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Australia vs India: Ricky Ponting gets busy with Australia nets just days after IPL final | Cricket News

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NEW DELHI: Less than a fortnight after he led Delhi Capitals to the final of the Indian Premier League (IPL) as coach of the franchise, Ricky Ponting is already back at the nets guiding the Justin Langer-coached Australian cricket team inside their Sydney quarantine hub.
The former Australia captain has not wasted time and is working right from the start of the session to the end of it, throwing balls at the nets and guiding the players ahead of their white-ball series against India, which begins on November 27 with the three-match ODI series.
“Ponting is in the hub and quarantine; he is so generous with his time. He has thrown balls right from the start of the sessions to the end of the sessions and he probably gets a little tired, then he has a few anti-inflammatories and then goes to bed,” said Australian all-rounder Marcus Stoinis on Saturday.

Stoinis as a player and Ponting as coach had combined to take Delhi Capitals to the final of the IPL earlier this month. The Australian all-rounder said he got plenty of confidence and backing from Ponting.
“He is as good as it gets…We all have heard stories how good he is. When you get to know him as a person, you understand why he is so good and why he was so good as a player — the confidence he instills in you,” explained Stoinis, adding that Ponting’s biggest strength as a coach is that he does not unnecessarily tinker with your style of play.
“He has helped and guided me. I have known him for a while and he has been more generous with his time with me. I think he is also not someone who will sit down and tell you. He will either show you the way or speak only when he feels he has something to tell you or to help you.
“He is not in the business of changing people but (is) like all good coaches, who you don’t realise are coaching (something) but when you look back you think that was bloody important.”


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Staying in bio-secure bubbles a big sacrifice, says Trent Boult | Cricket News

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WELLINGTON: New Zealand pace spearhead Trent Boult feels living out of a suitcase in bio-secure bubbles is going to play a “big role” in the way cricketers plan their schedules as the international calendar picks up.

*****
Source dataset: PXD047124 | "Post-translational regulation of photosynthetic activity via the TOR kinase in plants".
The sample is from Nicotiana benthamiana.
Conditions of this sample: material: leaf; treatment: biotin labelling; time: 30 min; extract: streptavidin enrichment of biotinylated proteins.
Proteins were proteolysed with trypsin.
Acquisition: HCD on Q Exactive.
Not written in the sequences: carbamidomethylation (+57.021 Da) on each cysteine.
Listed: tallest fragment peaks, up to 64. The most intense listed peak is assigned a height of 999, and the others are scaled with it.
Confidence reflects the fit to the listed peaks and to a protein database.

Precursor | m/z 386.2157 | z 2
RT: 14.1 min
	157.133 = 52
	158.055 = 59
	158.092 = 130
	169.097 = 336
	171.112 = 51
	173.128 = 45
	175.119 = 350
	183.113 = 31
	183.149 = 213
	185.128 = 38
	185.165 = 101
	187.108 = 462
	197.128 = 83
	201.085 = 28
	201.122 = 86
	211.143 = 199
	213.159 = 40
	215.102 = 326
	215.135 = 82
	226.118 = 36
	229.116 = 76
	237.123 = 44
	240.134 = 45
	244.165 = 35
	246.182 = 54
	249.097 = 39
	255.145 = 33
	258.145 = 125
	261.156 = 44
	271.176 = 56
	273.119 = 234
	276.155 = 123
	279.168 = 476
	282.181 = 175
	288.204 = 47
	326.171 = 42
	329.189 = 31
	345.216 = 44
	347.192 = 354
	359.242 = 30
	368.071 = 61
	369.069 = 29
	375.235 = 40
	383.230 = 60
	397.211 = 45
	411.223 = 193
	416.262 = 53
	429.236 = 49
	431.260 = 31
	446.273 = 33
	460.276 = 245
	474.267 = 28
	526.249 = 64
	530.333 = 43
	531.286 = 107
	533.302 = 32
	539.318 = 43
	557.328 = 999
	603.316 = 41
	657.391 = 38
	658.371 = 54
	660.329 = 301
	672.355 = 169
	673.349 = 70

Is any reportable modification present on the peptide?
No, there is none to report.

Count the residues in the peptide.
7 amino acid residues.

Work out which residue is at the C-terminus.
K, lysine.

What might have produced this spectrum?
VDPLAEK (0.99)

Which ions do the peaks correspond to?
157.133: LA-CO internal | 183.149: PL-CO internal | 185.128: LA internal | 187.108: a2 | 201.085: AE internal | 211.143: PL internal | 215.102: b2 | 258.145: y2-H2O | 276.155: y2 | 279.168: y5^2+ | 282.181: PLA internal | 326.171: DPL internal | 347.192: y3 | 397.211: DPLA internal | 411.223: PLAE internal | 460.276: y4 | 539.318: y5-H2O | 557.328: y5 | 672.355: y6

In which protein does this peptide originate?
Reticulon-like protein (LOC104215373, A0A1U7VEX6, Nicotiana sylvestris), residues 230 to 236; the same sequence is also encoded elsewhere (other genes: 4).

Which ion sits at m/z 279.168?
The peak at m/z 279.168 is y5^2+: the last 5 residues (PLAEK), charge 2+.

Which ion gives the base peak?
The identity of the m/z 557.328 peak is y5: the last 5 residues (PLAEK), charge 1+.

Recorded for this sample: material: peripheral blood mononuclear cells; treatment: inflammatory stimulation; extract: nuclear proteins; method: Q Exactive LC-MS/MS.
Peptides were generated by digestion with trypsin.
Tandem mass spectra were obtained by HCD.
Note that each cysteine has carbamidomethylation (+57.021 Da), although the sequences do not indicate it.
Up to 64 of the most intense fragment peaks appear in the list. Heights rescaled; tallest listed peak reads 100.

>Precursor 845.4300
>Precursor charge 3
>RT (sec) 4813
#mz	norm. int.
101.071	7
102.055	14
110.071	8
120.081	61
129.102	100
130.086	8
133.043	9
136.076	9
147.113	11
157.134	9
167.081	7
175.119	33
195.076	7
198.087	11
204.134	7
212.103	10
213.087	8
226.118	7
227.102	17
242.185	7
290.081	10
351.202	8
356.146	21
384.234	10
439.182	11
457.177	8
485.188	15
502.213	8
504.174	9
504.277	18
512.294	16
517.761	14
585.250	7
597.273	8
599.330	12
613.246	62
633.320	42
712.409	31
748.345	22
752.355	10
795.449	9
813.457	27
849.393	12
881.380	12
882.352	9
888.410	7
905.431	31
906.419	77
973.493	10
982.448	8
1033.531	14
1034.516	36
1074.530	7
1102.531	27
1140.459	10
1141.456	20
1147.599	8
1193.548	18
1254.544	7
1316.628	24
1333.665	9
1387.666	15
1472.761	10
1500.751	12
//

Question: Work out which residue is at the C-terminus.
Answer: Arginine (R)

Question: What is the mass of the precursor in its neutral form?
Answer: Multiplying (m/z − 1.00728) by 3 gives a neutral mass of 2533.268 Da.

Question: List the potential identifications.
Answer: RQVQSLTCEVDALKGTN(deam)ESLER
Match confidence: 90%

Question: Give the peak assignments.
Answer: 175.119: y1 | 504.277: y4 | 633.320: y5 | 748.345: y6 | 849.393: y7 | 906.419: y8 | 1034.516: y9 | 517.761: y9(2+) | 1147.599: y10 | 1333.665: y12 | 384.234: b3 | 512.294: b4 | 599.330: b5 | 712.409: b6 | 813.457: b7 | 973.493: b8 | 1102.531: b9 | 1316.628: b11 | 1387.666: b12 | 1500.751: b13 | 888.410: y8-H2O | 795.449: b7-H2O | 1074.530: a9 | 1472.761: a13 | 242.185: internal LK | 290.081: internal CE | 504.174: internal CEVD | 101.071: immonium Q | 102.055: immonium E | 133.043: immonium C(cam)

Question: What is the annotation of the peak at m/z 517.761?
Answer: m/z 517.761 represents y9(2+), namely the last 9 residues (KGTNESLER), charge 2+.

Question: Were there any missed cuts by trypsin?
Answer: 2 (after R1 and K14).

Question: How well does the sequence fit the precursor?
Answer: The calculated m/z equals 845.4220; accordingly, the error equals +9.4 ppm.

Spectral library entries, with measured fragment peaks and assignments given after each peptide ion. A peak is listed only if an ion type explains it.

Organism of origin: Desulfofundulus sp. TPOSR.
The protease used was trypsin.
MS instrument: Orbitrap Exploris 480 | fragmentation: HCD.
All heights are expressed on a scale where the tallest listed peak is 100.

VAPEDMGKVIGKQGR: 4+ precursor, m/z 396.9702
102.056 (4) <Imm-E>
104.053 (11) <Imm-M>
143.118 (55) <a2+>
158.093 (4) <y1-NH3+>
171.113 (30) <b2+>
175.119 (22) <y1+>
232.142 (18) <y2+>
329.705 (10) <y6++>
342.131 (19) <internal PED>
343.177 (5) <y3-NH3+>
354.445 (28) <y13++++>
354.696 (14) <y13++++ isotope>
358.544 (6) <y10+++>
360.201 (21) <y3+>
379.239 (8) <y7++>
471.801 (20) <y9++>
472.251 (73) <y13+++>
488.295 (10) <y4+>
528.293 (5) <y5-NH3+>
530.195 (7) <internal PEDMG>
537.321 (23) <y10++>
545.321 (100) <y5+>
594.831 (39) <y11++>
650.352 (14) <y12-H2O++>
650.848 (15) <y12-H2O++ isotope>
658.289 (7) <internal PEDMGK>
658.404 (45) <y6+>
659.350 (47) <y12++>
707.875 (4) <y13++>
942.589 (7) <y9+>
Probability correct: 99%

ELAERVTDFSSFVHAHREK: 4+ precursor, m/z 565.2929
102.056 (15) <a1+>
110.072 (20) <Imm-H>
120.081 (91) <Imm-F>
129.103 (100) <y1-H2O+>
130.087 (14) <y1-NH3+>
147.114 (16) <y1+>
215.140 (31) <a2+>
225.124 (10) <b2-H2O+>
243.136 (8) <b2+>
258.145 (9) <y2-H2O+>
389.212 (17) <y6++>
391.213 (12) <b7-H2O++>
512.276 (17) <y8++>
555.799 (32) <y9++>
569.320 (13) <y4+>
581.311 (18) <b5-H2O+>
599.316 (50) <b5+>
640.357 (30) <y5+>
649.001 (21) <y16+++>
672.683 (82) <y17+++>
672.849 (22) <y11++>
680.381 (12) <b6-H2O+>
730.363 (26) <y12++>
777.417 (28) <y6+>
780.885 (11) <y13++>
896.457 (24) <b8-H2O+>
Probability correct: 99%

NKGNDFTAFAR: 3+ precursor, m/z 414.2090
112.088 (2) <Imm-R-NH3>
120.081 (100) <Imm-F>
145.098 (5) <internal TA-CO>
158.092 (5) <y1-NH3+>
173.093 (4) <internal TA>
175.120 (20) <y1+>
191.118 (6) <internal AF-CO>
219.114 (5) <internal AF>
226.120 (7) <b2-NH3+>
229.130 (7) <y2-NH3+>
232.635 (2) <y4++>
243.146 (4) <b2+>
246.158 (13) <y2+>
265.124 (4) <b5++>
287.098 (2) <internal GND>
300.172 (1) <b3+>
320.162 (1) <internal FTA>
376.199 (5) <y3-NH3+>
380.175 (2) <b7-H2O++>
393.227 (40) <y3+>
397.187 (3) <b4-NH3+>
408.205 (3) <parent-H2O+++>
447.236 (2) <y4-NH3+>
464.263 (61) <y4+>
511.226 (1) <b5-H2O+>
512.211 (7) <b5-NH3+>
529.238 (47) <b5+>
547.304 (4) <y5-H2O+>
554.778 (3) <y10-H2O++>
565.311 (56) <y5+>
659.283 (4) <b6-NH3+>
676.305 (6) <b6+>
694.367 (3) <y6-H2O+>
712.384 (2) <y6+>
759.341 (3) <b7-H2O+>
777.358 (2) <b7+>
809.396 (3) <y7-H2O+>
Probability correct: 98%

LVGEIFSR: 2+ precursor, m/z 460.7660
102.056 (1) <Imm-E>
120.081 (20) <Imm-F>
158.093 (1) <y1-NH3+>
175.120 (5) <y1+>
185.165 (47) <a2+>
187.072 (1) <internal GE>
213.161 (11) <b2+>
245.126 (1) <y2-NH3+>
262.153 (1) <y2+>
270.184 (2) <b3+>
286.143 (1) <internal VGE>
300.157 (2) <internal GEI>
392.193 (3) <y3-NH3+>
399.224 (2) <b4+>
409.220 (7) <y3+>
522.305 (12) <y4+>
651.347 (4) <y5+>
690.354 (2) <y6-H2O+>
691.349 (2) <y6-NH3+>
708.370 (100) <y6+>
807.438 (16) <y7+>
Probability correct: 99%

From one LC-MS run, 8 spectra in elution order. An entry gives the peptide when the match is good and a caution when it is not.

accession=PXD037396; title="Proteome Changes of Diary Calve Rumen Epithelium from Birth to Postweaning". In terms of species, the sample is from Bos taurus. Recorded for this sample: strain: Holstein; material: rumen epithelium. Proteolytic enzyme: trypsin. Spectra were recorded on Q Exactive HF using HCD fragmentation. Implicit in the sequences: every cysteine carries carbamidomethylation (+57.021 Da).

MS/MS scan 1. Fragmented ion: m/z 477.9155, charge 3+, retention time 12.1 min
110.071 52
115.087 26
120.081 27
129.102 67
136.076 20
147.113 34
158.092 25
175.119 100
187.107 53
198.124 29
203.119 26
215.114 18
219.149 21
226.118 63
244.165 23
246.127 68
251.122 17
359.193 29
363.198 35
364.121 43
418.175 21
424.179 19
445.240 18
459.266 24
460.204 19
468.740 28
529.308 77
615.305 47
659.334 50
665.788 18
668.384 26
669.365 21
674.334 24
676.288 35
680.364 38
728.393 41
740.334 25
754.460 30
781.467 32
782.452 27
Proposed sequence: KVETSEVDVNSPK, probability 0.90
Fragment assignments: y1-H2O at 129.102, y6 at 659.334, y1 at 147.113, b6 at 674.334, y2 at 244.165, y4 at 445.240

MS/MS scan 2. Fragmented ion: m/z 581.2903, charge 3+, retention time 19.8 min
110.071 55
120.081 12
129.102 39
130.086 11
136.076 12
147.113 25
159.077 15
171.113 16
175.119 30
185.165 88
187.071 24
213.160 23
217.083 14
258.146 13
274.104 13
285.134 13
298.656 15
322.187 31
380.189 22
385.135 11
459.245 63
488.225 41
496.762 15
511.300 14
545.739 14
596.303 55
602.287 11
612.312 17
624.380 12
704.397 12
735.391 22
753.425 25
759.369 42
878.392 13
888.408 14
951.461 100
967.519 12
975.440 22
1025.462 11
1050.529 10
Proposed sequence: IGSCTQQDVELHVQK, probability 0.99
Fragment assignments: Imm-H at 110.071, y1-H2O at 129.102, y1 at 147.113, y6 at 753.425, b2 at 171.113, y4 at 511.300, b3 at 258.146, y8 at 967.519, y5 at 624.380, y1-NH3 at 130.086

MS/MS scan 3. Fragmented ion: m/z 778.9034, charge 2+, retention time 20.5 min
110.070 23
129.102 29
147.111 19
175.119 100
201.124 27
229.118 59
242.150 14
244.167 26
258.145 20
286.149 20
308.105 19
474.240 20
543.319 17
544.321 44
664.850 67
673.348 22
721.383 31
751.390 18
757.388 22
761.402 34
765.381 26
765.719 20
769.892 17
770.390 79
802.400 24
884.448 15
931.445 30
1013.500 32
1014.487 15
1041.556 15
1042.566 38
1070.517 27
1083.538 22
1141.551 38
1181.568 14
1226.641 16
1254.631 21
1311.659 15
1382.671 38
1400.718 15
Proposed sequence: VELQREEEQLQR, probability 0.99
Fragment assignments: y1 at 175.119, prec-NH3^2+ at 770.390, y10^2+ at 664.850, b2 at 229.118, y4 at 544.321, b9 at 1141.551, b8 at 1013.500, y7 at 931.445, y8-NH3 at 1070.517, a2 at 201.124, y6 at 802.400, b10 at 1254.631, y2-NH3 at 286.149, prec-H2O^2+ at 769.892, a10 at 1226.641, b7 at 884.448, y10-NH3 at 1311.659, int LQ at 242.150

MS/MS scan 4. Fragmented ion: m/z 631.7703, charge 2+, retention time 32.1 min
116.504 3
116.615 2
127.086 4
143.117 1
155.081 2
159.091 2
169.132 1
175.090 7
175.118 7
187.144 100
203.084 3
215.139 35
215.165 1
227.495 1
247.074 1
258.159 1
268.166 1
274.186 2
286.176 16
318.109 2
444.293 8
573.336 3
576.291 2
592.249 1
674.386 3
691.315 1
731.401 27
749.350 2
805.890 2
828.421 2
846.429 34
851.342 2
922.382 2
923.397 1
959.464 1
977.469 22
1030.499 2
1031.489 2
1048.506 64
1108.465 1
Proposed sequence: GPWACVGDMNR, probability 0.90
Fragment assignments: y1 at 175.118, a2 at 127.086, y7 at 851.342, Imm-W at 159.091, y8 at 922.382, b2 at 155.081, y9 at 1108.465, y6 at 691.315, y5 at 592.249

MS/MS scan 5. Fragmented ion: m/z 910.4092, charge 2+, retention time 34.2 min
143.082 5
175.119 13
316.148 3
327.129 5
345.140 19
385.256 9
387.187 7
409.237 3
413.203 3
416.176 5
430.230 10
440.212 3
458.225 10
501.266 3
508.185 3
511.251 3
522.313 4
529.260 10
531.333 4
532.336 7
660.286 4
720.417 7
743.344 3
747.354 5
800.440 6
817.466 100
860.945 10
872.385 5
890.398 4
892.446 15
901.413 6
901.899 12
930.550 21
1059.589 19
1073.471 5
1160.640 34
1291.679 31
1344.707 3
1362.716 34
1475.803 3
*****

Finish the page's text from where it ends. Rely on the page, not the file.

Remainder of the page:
Bolt, who joins a list of big names voicing concerns about life in bio-secure bubbles amid the COVID-19 pandemic, called it “a big sacrifice”.
“I can’t speak for everyone but it’s definitely going to play a big role in the game,” Boult was quoted as saying by ‘ESPNcricinfo’.
“Having to come back to New Zealand you have to spend two weeks in a hotel before you can even be let out. It’s crazy what the world is facing at the moment, it’s almost surreal, and it’s going to be a hard one to say what guys are feeling and what they’re able to do.”

The New Zealander played a big part in Mumbai Indians‘ fifth title triumph in the IPL recently.
“Speaking from playing in the IPL I’ve just been to, it’s brilliant to be back out on the field and offer something for everyone to watch and it was closely followed all around the world,” he added.
Prior to Boult, the likes of David Warner, Mitchell Starc and Kagiso Rabada expressed their apprehensions with the South African fast bowler comparing bio-bubbles with luxury prisons.
Boult is currently undergoing a 14-day quarantine in Christchurch after returning from the IPL in the UAE.
New Zealand’s next assignment is a home T20I series against West Indies, starting November 27, for which Boult has been rested.
The pacer, however, will be part of the Test matches starting December 3 in Hamilton.
“Yeah, I think it’s going to be a tough one to forecast. Having experienced three and a half months away from my young family.
“I have two young boys and a wife back home whom I haven’t seen – so you can imagine it’s a big sacrifice to just pack up and leave for a quarter of the year and looking at potential tours next year, there’s potential to be away for nine to ten months,” Boult said.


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India vs Australia: Steve Smith feels he is back to his best | Cricket News